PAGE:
Updated: Jan 30
When I started developing my National Exam Preparation Course, I wanted to approach it as if I were going to sit the exam myself. I knew it would be a monumental task, and I had long been talking about how comprehensive the reading list and curriculum are! However, I don't think I appreciated it until I began studying for it myself, just how much content I would need to learn. You see, I was registered as a psychologist before the National Psychology Exam existed. So I didn't want to come into this space assuming I understood the challenges you were all facing without actually going through it myself. So I did! I read the entire reading list and made summaries of each section of the curriculum. There was a lot to learn and much to cover. My single biggest piece of advice to those provisional psychologists who are starting to prepare for the National Psychology Exam is not to underestimate how much you will need to know. I often get questioned, "when should I start preparing?" and my answer is always: as soon as possible. It is never too early into your internship to start! Making a plan to tackle the readings and the curriculum early is likely the best way to set yourself up for success!
Based on my personal experience studying the reading list and curriculum, and as a Board Approved Supervisor who works extensively with provisional psychologists preparing for the National Psychology Exam, these are my top tips for exam preparation:
1. Read the curriculum and reading list.
While this seems simple, many people don't. I can appreciate that there may be many barriers, cost being the first thing that comes to mind (it can cost thousands to purchase all the required textbooks), but reading from your reading list and exam curriculum is what will best prepare you.
If you are struggling to afford the books, Facebook forums are a great way of accessing books secondhand. It's also worth checking your local libraries to see if they have copies of these texts.
If the sheer number of books on the list overwhelms you, the only solution I have to offer is to begin reading early. Not every book will need to be read back to front; instead, there will be chapters from each textbook that are relevant to a particular section of the curriculum. The way I approached my learning was systematic. I started by looking at the curriculum, found the readings relevant to each subsection under the different domains, and worked my way through. To mark anything as 'done', I ensured I could confidently say I had understood that section the way the curriculum had asked me to.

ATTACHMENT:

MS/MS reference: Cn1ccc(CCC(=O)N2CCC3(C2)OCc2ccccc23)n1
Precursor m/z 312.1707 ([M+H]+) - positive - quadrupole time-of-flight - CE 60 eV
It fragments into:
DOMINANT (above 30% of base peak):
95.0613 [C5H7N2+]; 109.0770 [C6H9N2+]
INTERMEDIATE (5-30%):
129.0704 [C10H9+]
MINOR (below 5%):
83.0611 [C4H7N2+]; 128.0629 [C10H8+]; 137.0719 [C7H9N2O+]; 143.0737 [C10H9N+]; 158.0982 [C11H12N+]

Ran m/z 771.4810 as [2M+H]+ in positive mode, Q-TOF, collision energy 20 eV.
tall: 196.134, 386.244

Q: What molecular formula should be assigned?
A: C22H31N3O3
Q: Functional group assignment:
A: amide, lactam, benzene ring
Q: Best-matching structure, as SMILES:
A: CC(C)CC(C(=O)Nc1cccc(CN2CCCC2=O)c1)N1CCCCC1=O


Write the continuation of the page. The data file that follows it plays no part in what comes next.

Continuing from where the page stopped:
2. Summarise and create visuals.
As you're working through each sub-section of the curriculum, stop, reflect, and in your own words, summarise what you know about that topic. I find this helps with retention. I read, highlighted and summarised, then made notes and visuals before recording myself presenting on each section of the course. I found this process to be beneficial for me to memorise and understand information. I do realise, though, that everyone has their own learning style! So what works for one, won't work for all. You may also find that having to explain it to someone else in your own words or using flashcards or mnemonics can help you remember information.
3. Start early.
It's easy to be overwhelmed by the mountain in front of you. I have found that breaking it down into manageable chunks with realistic deadlines has been helpful for myself and my supervisees in the past. Give yourself a deadline, whether one, three, or six months, and work out a realistic schedule for you to tackle the curriculum. You may find your plan needs to change weekly, depending on the demands of your life, or you can have something more concrete that will serve you for several months.